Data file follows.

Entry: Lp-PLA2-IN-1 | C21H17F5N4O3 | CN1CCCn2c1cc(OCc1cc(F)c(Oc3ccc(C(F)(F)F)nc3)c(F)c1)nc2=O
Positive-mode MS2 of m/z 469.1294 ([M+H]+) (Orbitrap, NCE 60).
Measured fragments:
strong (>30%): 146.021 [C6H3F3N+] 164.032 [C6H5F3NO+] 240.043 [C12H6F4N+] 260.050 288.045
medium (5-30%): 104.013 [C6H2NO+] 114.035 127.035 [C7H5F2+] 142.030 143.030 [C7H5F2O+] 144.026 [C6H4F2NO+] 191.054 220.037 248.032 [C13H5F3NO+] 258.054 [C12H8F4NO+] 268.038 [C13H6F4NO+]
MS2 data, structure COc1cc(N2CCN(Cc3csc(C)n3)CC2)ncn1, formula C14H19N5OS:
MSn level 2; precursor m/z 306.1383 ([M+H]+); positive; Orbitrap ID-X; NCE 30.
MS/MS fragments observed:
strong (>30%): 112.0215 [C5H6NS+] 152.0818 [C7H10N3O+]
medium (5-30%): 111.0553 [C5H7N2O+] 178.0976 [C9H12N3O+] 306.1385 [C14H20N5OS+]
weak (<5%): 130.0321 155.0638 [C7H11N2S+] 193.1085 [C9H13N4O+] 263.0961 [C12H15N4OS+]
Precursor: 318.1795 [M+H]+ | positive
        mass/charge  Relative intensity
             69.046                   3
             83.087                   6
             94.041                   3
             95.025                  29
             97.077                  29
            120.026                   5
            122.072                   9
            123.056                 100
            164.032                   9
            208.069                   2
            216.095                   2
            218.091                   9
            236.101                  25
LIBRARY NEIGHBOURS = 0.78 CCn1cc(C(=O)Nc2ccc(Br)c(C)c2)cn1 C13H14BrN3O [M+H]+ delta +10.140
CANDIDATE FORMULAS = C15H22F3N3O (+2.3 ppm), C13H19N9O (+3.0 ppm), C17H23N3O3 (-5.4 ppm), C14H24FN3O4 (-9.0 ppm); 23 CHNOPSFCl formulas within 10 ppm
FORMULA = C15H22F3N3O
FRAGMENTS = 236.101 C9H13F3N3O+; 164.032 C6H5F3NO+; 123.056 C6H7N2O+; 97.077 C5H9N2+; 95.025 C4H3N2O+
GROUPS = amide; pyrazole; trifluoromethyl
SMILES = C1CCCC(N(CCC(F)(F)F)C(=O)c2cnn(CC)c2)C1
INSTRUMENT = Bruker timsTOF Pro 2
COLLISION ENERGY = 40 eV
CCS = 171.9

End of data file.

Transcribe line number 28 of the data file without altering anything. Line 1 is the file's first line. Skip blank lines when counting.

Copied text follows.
CANDIDATE FORMULAS = C15H22F3N3O (+2.3 ppm), C13H19N9O (+3.0 ppm), C17H23N3O3 (-5.4 ppm), C14H24FN3O4 (-9.0 ppm); 23 CHNOPSFCl formulas within 10 ppm